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There are several DFT based commercial or open source softwares that could be used to simulate the optical properties of nanomaterials, particularly metallic nanoparticles. Basically, what you are looking for is calculating the susceptibility tensor from Kubo-Greenwood relation: $$\chi_{ij}(\omega) = \frac{e^{2}}{\hbar m_{e}^{2} V} \sum_{n,m,\mathbf{k}} \...


10

Well, to answer properly this question first we would need a clarification about the nature of the CIF file. This type of file is Crystallographic Information File, which means that it is devoted to periodic, crystalline, and symmetric materials. In my opinion a core-shell nanostructure (CNS) is not fullfilling this requirements. In particular, the symmetry ...


8

Two things are mixed in the question. How to create atomistic model of a core-shell nanoparticle? Are both the core and the shell assumed to be crystalline? Most likely you will need is to write a small program that generates the required configuration by calculating atomic positions. You can create the first approximation of a (uniform) nanoparticle by ...


8

DDSCAT You can use the DDSCAT (Discrete Dipole Scattering) package for nanoparticles >5 nm. Many of the optical properties of nanoparticles (absorption, scattering, extinction coefficient) can be solved via classic electrodynamics, i.e. solving the Maxwell Equations when light interacts with a nano-sized object with no quantum packages necessary. To ...


8

Yes - you can just pre-calculate them and hard-code them into your code, so that the script is simply a conditional switch that returns the required array when given the atomic number, without any actual calculation. Although this gives a script that is much longer than it needs to be, it's less susceptible to unexpected errors, since the shell occupation ...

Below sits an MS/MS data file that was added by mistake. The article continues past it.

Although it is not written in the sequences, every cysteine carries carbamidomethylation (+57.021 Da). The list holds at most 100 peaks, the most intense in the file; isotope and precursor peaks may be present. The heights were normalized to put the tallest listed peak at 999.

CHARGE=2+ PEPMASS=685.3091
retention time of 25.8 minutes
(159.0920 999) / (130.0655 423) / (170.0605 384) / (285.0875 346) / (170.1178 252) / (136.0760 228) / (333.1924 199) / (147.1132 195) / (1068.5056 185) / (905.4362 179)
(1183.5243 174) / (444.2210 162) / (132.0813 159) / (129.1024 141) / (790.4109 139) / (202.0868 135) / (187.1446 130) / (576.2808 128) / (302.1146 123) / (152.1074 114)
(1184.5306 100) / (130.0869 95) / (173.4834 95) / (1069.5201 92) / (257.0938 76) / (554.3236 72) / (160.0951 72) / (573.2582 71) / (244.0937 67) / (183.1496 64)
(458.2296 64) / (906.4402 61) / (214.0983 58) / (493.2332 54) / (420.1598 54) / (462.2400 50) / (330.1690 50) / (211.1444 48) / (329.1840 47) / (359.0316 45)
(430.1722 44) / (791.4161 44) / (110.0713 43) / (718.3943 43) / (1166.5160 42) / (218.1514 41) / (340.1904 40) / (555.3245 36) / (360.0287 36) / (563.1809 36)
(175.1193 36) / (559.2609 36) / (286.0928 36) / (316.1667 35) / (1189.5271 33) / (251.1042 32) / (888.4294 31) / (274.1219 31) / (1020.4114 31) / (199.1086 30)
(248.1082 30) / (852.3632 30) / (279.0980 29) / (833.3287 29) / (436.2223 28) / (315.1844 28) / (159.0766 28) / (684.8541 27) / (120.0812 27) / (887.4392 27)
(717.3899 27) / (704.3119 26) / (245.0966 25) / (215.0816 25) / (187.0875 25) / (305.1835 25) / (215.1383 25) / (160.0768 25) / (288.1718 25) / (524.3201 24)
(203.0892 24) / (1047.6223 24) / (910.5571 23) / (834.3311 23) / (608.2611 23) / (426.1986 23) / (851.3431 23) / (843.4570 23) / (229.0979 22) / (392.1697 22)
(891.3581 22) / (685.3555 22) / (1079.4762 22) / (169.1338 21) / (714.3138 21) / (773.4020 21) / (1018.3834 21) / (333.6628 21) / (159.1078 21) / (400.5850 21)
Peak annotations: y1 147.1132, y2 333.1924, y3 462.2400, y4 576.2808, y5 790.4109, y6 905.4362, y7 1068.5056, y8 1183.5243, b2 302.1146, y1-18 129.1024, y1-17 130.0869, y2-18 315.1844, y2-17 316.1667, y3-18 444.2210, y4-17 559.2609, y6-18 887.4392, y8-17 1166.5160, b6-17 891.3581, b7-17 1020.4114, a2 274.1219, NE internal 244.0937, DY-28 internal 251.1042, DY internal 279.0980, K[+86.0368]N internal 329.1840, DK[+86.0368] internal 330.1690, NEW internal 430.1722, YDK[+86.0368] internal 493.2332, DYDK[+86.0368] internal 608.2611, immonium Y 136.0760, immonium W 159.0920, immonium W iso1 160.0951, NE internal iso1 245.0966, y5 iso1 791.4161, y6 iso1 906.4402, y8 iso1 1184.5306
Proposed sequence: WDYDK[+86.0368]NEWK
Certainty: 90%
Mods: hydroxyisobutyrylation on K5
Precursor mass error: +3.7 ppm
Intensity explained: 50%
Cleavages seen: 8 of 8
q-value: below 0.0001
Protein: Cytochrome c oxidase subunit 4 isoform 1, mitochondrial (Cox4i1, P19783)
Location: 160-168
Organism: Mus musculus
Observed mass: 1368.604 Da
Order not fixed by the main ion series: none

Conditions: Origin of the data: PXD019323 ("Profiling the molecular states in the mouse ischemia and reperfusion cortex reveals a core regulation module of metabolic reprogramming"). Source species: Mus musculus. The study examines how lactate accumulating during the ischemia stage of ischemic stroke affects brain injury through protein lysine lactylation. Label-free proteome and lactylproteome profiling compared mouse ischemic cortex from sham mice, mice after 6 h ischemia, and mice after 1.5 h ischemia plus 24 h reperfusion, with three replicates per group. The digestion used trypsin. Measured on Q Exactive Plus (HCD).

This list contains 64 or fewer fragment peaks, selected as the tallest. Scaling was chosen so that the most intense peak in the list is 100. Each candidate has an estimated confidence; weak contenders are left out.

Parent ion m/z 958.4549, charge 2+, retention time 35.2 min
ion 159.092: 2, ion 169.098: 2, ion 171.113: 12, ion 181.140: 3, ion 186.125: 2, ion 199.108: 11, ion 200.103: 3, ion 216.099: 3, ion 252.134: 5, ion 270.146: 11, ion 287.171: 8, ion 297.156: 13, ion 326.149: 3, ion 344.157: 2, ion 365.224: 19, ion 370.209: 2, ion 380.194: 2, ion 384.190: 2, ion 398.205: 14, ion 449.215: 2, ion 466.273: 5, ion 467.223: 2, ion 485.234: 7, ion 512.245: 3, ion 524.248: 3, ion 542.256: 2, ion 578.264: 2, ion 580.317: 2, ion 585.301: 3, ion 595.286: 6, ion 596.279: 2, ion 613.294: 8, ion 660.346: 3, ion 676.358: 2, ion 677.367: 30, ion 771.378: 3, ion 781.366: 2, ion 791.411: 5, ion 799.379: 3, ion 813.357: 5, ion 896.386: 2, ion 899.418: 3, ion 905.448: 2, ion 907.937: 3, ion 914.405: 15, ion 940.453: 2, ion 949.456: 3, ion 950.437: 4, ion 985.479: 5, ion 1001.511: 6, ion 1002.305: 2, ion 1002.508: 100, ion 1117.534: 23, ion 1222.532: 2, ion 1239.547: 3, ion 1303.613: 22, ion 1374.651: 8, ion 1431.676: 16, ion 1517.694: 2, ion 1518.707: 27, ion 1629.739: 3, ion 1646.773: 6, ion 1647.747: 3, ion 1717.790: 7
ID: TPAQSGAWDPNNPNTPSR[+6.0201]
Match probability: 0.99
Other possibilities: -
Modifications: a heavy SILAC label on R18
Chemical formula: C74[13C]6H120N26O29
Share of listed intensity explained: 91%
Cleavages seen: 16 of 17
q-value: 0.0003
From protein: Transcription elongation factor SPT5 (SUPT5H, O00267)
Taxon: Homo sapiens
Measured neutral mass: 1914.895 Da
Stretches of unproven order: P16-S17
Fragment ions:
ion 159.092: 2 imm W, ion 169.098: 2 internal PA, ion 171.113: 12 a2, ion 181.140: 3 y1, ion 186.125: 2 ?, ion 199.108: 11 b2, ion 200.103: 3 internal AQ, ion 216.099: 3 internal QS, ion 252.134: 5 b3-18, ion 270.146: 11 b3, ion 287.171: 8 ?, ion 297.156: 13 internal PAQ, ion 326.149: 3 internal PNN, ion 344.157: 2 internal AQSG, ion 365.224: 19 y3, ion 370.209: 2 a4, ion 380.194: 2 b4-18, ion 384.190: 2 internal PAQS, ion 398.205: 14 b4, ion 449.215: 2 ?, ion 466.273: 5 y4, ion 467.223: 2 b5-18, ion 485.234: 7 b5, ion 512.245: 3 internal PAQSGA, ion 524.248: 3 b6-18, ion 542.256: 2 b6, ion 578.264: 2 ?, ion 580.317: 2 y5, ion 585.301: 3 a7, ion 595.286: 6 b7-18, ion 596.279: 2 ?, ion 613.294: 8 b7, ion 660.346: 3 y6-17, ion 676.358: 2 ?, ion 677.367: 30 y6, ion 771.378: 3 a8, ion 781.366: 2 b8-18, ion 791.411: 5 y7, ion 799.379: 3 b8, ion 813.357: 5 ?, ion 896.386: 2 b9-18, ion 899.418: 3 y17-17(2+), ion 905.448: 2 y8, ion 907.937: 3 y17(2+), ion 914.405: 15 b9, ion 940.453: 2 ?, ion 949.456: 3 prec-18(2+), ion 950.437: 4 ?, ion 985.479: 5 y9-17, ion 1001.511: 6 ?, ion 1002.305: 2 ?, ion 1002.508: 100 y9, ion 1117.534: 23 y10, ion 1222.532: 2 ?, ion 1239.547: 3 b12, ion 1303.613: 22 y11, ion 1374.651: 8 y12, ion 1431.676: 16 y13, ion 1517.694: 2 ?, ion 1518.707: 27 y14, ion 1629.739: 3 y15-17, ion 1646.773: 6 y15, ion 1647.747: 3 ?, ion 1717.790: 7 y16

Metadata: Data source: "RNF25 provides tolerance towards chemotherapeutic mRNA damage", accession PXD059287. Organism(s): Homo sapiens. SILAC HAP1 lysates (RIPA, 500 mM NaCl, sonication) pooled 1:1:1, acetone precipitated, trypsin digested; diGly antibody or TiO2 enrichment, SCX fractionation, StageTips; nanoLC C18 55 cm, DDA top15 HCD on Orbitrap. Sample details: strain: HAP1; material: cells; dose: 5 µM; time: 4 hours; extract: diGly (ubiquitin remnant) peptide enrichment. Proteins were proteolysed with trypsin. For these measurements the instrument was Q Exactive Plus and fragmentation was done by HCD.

5

So I have been researching Quantum Dots but I will give you some advice on how could you go about creating your structure using VESTA and add ligands using IQ mol. You should watch this video first - https://www.youtube.com/watch?v=KxO5uLsvkRE.\ Moreover at the point where the instructor changes the central atom and uses that to create the bonds what you ...


4

1) Using CALYPSO with Quantum ESPRESSO I want to create a nanoparticle of CuO and predict it's structure. I've done unit cell relaxation with Quantum ESPRESSO. One tool to predict nanocluster structure is Calypso which is PSO-based. I'm using Quantum ESPRESSO with it. If anyone does Calypso structure prediction, what are some ways for predicting nanocluster ...


3

Did you check that the bulk structures are stable? If they are, then the Coulomb part should be working, and the problem might be in your model. This type of problem is actually relatively common. If you use potentials that have been fit for bulk materials i.e. perfect crystals, you're only studying a small range of the possible configuration space: the ...


2

From the standpoint of simulations, a quantum dot would be more like a smallish 3D system. Depending on the number of atoms in the qdot, it could be simulated directly. You would simply need set up an isolated arrangement of atoms. Some DFT programs allow you to turn off periodic boundary conditions (PBC), otherwise, you might simply leave the PBC on, but ...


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